In 2021, US residential and commercial customers consumed 21.7 Bcf/d of natural gas and as a result emitted 467 MMtCO2e. By comparison, this represents slightly more than the total annual emissions of the United Kingdom. While there may be potential to lower net emissions through wider adoption of renewable natural gas or hydrogen, the prevailing strategy to date has been to propose replacing natural gas appliances with electric alternatives. This Energy Market Insight examines the opportunities and limitations for electrification of residential and commercial buildings, and what effect this may have on long run natural gas demand.
Since 2019, laws banning natural gas in new buildings have been passed in New York City, San Jose, San Francisco, Seattle and Portland, among others. More municipalities, including Los Angeles, have begun considering similar actions. In January this year, Governor Kathy Hochul of New York proposed a statewide ban to take effect 2027, while leaders in Rhode Island, Maryland, Massachusetts, and Washington state are weighing similar proposals. Simultaneously, incentive programs are encouraging the adoption of high efficiency electric appliances, including a $3.5 B federal appropriation inside of the recently passed Build Back Better Act. The extent to which these efforts displace natural gas demand will differ region-to-region, as can be seen by comparing New York state and California.
The table below shows trends in natural gas consumption, population, and new building construction for California and New York. In both states, population growth and building growth have contributed to steady growth of residential and commercial natural gas demand since 2010. However, population and building inventory in New York are growing slower than in California and nationally.
One limitation on the effect of a statewide ban on natural gas in New York would be the slow turnover of building stock. The comparison table above shows New York’s housing stock has grown slowly and only a small portion of older stock has been replaced each year. Commercial real estate is estimated to turn over at a faster pace of 0.4% compared to less <0.1% for housing units in NY. Using the growth rates above in residential and commercial building stock, natural gas demand in New York would be expected to continue to grow over the next 30 years as shown in the business-as-usual case below.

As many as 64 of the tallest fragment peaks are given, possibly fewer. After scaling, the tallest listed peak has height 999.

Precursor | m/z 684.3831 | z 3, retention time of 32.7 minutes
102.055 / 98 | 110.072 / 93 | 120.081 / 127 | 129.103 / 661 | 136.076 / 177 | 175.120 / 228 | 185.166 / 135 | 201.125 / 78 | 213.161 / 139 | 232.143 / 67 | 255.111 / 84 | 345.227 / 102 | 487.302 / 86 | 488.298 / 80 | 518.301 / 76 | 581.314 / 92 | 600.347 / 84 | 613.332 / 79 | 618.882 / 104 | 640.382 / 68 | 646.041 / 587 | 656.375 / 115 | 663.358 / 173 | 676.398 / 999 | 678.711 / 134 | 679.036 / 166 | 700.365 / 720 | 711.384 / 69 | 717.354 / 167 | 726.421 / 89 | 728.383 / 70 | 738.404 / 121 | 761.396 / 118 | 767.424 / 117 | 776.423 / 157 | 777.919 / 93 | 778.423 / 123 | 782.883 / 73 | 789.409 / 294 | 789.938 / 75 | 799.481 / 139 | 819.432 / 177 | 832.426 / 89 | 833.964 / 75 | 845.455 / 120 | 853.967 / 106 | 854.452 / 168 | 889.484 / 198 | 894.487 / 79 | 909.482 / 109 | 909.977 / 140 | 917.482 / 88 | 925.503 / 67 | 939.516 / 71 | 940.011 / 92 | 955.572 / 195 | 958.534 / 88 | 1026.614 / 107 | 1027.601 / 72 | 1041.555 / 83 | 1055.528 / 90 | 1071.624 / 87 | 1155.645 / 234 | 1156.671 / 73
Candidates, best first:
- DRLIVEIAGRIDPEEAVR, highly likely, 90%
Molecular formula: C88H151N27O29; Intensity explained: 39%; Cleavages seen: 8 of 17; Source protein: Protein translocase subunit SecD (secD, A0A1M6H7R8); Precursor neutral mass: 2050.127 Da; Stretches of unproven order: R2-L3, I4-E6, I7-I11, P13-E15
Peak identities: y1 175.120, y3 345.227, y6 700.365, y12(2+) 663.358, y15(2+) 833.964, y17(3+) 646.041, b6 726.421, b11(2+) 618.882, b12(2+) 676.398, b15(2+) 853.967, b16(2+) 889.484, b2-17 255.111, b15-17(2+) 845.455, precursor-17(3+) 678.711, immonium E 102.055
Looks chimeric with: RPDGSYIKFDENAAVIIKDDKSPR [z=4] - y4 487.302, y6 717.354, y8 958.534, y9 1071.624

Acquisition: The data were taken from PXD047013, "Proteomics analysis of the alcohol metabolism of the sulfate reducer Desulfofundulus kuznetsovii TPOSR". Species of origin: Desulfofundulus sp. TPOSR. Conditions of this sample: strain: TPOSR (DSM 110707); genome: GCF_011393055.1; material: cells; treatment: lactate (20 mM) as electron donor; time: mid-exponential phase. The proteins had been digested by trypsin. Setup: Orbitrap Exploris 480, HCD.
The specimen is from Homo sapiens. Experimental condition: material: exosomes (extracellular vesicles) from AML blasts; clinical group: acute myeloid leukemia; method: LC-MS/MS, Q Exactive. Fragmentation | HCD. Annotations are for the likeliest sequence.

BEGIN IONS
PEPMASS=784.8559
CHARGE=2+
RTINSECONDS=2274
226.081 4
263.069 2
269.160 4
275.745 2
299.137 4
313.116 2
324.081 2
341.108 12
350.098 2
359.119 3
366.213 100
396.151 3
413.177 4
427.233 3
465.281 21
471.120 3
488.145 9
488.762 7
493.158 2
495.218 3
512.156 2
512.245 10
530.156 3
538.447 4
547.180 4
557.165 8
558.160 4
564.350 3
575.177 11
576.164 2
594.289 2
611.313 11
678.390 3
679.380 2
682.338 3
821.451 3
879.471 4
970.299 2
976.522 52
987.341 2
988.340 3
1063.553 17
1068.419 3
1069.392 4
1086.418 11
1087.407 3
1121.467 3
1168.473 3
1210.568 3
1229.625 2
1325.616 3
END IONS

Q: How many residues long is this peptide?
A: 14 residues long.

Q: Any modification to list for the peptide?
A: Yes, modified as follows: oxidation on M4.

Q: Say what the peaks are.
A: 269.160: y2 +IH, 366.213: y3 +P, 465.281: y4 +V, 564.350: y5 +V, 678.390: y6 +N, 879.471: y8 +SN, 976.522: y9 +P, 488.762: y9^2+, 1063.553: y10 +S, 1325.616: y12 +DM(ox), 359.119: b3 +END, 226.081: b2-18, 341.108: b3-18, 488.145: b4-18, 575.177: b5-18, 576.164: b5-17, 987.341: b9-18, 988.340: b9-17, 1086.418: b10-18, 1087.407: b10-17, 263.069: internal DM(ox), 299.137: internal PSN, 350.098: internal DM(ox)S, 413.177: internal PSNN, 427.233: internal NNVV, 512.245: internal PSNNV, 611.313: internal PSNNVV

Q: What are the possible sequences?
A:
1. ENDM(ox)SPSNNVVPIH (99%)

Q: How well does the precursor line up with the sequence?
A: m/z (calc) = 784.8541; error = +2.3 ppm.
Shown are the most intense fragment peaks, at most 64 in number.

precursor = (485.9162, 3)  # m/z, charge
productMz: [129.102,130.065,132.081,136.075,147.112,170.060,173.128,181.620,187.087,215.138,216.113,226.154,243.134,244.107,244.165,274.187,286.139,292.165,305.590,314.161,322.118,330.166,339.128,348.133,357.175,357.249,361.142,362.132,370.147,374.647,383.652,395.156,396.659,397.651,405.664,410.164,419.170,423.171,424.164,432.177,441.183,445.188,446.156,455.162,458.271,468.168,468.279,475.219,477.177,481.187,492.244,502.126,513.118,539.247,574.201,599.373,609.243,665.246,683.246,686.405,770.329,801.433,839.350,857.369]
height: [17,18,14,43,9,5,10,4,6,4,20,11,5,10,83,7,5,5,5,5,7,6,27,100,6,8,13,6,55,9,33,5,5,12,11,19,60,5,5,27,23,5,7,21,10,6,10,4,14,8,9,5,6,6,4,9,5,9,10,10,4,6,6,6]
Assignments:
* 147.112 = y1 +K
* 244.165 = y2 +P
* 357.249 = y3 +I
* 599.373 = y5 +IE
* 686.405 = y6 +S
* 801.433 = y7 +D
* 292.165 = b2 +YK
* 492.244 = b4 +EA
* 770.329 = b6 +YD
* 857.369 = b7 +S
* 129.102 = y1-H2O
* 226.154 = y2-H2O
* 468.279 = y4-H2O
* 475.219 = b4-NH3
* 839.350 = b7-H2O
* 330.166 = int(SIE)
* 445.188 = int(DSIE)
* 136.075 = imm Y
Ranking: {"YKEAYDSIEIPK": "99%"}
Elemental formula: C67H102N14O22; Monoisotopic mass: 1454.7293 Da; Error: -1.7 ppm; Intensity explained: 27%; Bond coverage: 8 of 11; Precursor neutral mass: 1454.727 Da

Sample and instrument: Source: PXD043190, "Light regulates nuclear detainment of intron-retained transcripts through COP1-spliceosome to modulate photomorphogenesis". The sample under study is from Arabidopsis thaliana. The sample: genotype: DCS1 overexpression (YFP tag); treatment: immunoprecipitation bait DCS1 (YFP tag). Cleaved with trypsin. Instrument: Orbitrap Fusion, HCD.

Even if New York passes a ban on natural gas in new construction and all new construction after 2027 was 100% electric, natural gas demand would only be expected to fall slightly after a 2026 peak of 2.1 Bcf/d. By 2050, natural gas demand would only be 0.1 Bcf/d lower than the peak in 2026 and 0.3 Bcf/d lower than a business-as-usual scenario. While this path would reduce the growth in emissions from natural gas in the residential and commercial sector, it would have little impact in reducing emissions from current levels.
For natural gas demand in New York to be significantly reduced, a portion of existing structures would have to be retrofitted with all electric appliances. If 30% of today’s already existing structures in New York state were electrified between 2027 and 2050, then a larger reduction in gas demand can be made: 0.9 Bcf/d from the business-as-usual case. However, this would require policy actions beyond the bans discussed above, likely including incentives that would make electric heating more cost competitive versus existing natural gas infrastructure.
While California has a slightly higher replacement rate in existing construction than New York, the impact of ban on natural gas in new construction would affect natural gas demand similarly, as shown in the chart below.
Just like New York, California natural gas demand would be expected to grow in the business-as-usual projection over the next 30-years. If natural gas were banned from all new buildings in 2027, modeled demand would be 0.6 Bcf/d lower in 2050 compared to the business-as-usual scenario, but barely below current levels. To materially move demand, existing infrastructures would also need to be retrofitted. If 30% of existing structures were additionally retrofitted with electric appliances, demand in 2050 would be 1.1 Bcf/d lower than the business-as-usual scenario and 32% below peak 2026 demand.
While bans on natural gas in new construction would reduce the future potential of natural gas demand in the residential and commercial sector, the bans would have little impact in reducing consumption and thus emissions from current levels. In order to materially reduce demand, states would need to provide incentives to convert existing structures from natural gas to electric heat.
For more on the outlook for natural gas demand and emissions from the natural gas sector, inquire about BTU Analytics’ Long Term Gas Outlook, next published in May. The biannual report includes detailed forecasts and analysis of the long-term trends affecting natural gas supply and demand.